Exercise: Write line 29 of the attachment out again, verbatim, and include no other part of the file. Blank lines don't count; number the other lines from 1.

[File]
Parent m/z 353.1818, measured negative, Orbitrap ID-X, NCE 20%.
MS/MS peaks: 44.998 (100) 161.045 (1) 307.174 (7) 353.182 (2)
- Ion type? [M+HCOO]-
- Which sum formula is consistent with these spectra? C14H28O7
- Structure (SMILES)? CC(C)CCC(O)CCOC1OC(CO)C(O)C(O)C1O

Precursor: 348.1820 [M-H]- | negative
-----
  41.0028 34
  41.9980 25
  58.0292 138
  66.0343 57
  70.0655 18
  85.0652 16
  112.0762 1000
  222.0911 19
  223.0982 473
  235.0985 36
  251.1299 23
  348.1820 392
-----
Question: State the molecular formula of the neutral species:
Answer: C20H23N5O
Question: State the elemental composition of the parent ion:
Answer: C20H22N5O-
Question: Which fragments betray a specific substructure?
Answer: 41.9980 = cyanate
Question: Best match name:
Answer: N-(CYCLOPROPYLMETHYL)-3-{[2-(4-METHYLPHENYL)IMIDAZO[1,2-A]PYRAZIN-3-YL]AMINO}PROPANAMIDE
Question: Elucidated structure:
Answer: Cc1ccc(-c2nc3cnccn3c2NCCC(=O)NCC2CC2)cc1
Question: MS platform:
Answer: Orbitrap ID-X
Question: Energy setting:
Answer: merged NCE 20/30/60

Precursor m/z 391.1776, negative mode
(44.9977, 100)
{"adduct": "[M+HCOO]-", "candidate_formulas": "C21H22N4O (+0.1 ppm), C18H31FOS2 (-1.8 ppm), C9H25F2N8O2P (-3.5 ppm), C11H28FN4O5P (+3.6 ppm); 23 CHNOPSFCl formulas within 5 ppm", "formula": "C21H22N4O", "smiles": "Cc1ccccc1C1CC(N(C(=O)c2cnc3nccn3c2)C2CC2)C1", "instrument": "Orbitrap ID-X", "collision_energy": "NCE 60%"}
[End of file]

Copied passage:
Question: Elucidated structure: